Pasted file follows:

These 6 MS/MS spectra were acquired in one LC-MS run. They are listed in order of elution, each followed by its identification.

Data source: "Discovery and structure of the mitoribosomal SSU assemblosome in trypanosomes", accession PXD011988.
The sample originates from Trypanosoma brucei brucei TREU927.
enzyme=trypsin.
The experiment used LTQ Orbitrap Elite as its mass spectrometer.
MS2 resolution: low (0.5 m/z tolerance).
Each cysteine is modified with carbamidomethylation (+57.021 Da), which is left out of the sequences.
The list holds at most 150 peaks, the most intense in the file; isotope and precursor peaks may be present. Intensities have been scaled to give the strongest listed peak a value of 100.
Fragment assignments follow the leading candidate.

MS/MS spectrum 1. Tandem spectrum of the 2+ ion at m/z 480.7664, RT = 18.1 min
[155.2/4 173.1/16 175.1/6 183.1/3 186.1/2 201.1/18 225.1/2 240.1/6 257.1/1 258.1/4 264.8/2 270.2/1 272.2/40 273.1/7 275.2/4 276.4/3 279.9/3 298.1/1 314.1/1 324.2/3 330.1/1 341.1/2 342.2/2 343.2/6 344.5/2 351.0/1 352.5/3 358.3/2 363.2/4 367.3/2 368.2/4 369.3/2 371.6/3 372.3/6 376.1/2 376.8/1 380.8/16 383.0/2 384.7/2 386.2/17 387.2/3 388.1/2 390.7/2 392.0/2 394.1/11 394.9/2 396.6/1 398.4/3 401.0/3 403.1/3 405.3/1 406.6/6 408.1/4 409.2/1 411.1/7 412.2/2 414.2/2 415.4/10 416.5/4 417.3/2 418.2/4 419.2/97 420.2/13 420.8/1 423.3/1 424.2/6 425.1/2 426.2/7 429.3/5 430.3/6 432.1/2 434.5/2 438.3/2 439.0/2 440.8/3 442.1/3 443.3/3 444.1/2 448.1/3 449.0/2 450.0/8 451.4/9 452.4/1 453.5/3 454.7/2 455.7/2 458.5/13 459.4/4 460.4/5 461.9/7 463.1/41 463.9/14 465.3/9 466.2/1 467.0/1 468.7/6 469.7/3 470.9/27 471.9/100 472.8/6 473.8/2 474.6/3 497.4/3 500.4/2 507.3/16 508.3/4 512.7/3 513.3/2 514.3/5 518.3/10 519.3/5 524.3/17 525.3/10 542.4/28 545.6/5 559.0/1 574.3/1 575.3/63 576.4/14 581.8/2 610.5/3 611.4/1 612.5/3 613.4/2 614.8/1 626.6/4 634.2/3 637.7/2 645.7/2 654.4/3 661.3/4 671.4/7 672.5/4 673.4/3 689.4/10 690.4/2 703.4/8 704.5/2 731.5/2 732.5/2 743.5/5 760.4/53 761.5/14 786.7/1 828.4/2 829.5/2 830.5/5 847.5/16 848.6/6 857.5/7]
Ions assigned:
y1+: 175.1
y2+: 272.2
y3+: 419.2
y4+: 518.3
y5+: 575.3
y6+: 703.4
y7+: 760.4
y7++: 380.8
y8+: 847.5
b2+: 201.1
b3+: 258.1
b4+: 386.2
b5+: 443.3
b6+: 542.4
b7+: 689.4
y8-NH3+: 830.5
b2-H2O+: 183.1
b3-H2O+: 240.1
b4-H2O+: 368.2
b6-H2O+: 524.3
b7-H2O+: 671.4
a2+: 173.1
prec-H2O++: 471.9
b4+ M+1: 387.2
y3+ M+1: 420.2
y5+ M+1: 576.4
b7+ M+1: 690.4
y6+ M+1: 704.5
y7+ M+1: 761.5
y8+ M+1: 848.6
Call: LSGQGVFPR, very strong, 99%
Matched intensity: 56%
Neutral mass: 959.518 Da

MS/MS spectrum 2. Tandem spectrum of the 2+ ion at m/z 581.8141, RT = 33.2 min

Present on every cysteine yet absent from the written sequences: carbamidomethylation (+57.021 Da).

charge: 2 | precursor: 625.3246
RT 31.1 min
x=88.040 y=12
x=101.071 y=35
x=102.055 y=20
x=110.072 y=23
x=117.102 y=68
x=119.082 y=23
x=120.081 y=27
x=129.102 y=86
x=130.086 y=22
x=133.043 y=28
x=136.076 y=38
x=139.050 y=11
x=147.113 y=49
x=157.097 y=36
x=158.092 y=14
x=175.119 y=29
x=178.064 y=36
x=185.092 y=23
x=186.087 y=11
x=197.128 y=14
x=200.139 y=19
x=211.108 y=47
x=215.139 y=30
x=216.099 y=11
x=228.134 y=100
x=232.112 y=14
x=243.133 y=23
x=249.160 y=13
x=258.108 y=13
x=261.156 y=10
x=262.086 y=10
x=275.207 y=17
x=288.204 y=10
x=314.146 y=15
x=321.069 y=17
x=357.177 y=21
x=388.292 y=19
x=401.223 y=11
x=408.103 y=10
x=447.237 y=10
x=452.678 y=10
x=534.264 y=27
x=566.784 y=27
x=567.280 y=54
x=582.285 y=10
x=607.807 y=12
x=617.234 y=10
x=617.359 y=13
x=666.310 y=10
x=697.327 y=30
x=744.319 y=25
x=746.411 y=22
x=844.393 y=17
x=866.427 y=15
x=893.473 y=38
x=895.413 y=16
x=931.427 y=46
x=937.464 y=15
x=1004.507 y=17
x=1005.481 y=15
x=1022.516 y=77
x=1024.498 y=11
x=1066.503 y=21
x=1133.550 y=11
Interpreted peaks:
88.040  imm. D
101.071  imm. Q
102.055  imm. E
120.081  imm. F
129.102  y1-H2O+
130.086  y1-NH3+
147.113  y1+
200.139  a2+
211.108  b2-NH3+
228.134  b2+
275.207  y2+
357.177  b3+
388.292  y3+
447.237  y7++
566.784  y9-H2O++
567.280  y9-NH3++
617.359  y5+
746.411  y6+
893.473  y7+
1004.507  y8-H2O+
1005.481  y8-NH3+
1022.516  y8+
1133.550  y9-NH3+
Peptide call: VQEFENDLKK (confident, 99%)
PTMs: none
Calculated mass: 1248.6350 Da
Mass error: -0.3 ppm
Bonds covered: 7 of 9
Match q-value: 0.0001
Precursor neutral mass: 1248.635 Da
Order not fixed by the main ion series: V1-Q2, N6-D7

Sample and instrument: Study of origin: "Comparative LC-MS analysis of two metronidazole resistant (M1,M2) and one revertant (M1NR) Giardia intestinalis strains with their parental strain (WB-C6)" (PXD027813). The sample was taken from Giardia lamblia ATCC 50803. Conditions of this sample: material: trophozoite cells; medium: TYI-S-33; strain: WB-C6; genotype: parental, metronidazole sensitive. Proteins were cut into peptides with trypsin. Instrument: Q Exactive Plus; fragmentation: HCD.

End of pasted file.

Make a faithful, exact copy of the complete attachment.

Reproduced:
These 6 MS/MS spectra were acquired in one LC-MS run. They are listed in order of elution, each followed by its identification.

Data source: "Discovery and structure of the mitoribosomal SSU assemblosome in trypanosomes", accession PXD011988.
The sample originates from Trypanosoma brucei brucei TREU927.
enzyme=trypsin.
The experiment used LTQ Orbitrap Elite as its mass spectrometer.
MS2 resolution: low (0.5 m/z tolerance).
Each cysteine is modified with carbamidomethylation (+57.021 Da), which is left out of the sequences.
The list holds at most 150 peaks, the most intense in the file; isotope and precursor peaks may be present. Intensities have been scaled to give the strongest listed peak a value of 100.
Fragment assignments follow the leading candidate.

MS/MS spectrum 1. Tandem spectrum of the 2+ ion at m/z 480.7664, RT = 18.1 min
[155.2/4 173.1/16 175.1/6 183.1/3 186.1/2 201.1/18 225.1/2 240.1/6 257.1/1 258.1/4 264.8/2 270.2/1 272.2/40 273.1/7 275.2/4 276.4/3 279.9/3 298.1/1 314.1/1 324.2/3 330.1/1 341.1/2 342.2/2 343.2/6 344.5/2 351.0/1 352.5/3 358.3/2 363.2/4 367.3/2 368.2/4 369.3/2 371.6/3 372.3/6 376.1/2 376.8/1 380.8/16 383.0/2 384.7/2 386.2/17 387.2/3 388.1/2 390.7/2 392.0/2 394.1/11 394.9/2 396.6/1 398.4/3 401.0/3 403.1/3 405.3/1 406.6/6 408.1/4 409.2/1 411.1/7 412.2/2 414.2/2 415.4/10 416.5/4 417.3/2 418.2/4 419.2/97 420.2/13 420.8/1 423.3/1 424.2/6 425.1/2 426.2/7 429.3/5 430.3/6 432.1/2 434.5/2 438.3/2 439.0/2 440.8/3 442.1/3 443.3/3 444.1/2 448.1/3 449.0/2 450.0/8 451.4/9 452.4/1 453.5/3 454.7/2 455.7/2 458.5/13 459.4/4 460.4/5 461.9/7 463.1/41 463.9/14 465.3/9 466.2/1 467.0/1 468.7/6 469.7/3 470.9/27 471.9/100 472.8/6 473.8/2 474.6/3 497.4/3 500.4/2 507.3/16 508.3/4 512.7/3 513.3/2 514.3/5 518.3/10 519.3/5 524.3/17 525.3/10 542.4/28 545.6/5 559.0/1 574.3/1 575.3/63 576.4/14 581.8/2 610.5/3 611.4/1 612.5/3 613.4/2 614.8/1 626.6/4 634.2/3 637.7/2 645.7/2 654.4/3 661.3/4 671.4/7 672.5/4 673.4/3 689.4/10 690.4/2 703.4/8 704.5/2 731.5/2 732.5/2 743.5/5 760.4/53 761.5/14 786.7/1 828.4/2 829.5/2 830.5/5 847.5/16 848.6/6 857.5/7]
Ions assigned:
y1+: 175.1
y2+: 272.2
y3+: 419.2
y4+: 518.3
y5+: 575.3
y6+: 703.4
y7+: 760.4
y7++: 380.8
y8+: 847.5
b2+: 201.1
b3+: 258.1
b4+: 386.2
b5+: 443.3
b6+: 542.4
b7+: 689.4
y8-NH3+: 830.5
b2-H2O+: 183.1
b3-H2O+: 240.1
b4-H2O+: 368.2
b6-H2O+: 524.3
b7-H2O+: 671.4
a2+: 173.1
prec-H2O++: 471.9
b4+ M+1: 387.2
y3+ M+1: 420.2
y5+ M+1: 576.4
b7+ M+1: 690.4
y6+ M+1: 704.5
y7+ M+1: 761.5
y8+ M+1: 848.6
Call: LSGQGVFPR, very strong, 99%
Matched intensity: 56%
Neutral mass: 959.518 Da

MS/MS spectrum 2. Tandem spectrum of the 2+ ion at m/z 581.8141, RT = 33.2 min

Present on every cysteine yet absent from the written sequences: carbamidomethylation (+57.021 Da).

charge: 2 | precursor: 625.3246
RT 31.1 min
x=88.040 y=12
x=101.071 y=35
x=102.055 y=20
x=110.072 y=23
x=117.102 y=68
x=119.082 y=23
x=120.081 y=27
x=129.102 y=86
x=130.086 y=22
x=133.043 y=28
x=136.076 y=38
x=139.050 y=11
x=147.113 y=49
x=157.097 y=36
x=158.092 y=14
x=175.119 y=29
x=178.064 y=36
x=185.092 y=23
x=186.087 y=11
x=197.128 y=14
x=200.139 y=19
x=211.108 y=47
x=215.139 y=30
x=216.099 y=11
x=228.134 y=100
x=232.112 y=14
x=243.133 y=23
x=249.160 y=13
x=258.108 y=13
x=261.156 y=10
x=262.086 y=10
x=275.207 y=17
x=288.204 y=10
x=314.146 y=15
x=321.069 y=17
x=357.177 y=21
x=388.292 y=19
x=401.223 y=11
x=408.103 y=10
x=447.237 y=10
x=452.678 y=10
x=534.264 y=27
x=566.784 y=27
x=567.280 y=54
x=582.285 y=10
x=607.807 y=12
x=617.234 y=10
x=617.359 y=13
x=666.310 y=10
x=697.327 y=30
x=744.319 y=25
x=746.411 y=22
x=844.393 y=17
x=866.427 y=15
x=893.473 y=38
x=895.413 y=16
x=931.427 y=46
x=937.464 y=15
x=1004.507 y=17
x=1005.481 y=15
x=1022.516 y=77
x=1024.498 y=11
x=1066.503 y=21
x=1133.550 y=11
Interpreted peaks:
88.040  imm. D
101.071  imm. Q
102.055  imm. E
120.081  imm. F
129.102  y1-H2O+
130.086  y1-NH3+
147.113  y1+
200.139  a2+
211.108  b2-NH3+
228.134  b2+
275.207  y2+
357.177  b3+
388.292  y3+
447.237  y7++
566.784  y9-H2O++
567.280  y9-NH3++
617.359  y5+
746.411  y6+
893.473  y7+
1004.507  y8-H2O+
1005.481  y8-NH3+
1022.516  y8+
1133.550  y9-NH3+
Peptide call: VQEFENDLKK (confident, 99%)
PTMs: none
Calculated mass: 1248.6350 Da
Mass error: -0.3 ppm
Bonds covered: 7 of 9
Match q-value: 0.0001
Precursor neutral mass: 1248.635 Da
Order not fixed by the main ion series: V1-Q2, N6-D7

Sample and instrument: Study of origin: "Comparative LC-MS analysis of two metronidazole resistant (M1,M2) and one revertant (M1NR) Giardia intestinalis strains with their parental strain (WB-C6)" (PXD027813). The sample was taken from Giardia lamblia ATCC 50803. Conditions of this sample: material: trophozoite cells; medium: TYI-S-33; strain: WB-C6; genotype: parental, metronidazole sensitive. Proteins were cut into peptides with trypsin. Instrument: Q Exactive Plus; fragmentation: HCD.